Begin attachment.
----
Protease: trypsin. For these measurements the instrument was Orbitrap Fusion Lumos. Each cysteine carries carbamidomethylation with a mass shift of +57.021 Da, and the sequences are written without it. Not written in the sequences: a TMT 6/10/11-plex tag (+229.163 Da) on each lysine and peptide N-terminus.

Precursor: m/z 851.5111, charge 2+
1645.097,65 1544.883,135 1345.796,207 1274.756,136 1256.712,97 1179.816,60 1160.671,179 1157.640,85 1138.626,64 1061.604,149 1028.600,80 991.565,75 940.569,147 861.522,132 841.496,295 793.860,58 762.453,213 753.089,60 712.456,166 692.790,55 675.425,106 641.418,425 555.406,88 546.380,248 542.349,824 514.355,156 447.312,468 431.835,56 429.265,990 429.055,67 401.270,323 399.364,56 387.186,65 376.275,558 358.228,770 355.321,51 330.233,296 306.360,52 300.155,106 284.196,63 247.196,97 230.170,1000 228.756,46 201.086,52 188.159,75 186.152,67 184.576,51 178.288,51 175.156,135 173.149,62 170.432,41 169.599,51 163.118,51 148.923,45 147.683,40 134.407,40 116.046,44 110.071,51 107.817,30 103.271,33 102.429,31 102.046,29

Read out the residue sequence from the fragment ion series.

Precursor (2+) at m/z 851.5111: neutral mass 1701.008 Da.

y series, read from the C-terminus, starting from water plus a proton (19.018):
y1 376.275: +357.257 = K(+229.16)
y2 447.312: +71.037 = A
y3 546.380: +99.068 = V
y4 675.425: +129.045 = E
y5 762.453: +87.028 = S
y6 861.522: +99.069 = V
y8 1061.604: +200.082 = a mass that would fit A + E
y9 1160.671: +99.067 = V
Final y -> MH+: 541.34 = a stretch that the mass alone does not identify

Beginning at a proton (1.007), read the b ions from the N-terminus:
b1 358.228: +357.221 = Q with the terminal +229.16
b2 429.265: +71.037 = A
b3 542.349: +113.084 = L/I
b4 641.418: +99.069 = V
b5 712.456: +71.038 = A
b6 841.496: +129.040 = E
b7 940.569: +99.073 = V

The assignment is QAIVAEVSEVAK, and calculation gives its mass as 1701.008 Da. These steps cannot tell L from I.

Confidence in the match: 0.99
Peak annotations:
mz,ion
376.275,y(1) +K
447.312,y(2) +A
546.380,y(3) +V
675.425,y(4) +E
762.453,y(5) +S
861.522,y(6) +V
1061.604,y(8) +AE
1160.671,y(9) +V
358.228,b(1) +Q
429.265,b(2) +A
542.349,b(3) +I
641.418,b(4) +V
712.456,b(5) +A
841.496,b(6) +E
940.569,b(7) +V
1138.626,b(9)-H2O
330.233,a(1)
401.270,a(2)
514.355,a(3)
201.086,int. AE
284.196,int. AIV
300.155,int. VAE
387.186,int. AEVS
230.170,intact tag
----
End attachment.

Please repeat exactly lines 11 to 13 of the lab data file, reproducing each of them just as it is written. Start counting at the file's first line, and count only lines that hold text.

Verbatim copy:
y5 762.453: +87.028 = S
y6 861.522: +99.069 = V
y8 1061.604: +200.082 = a mass that would fit A + E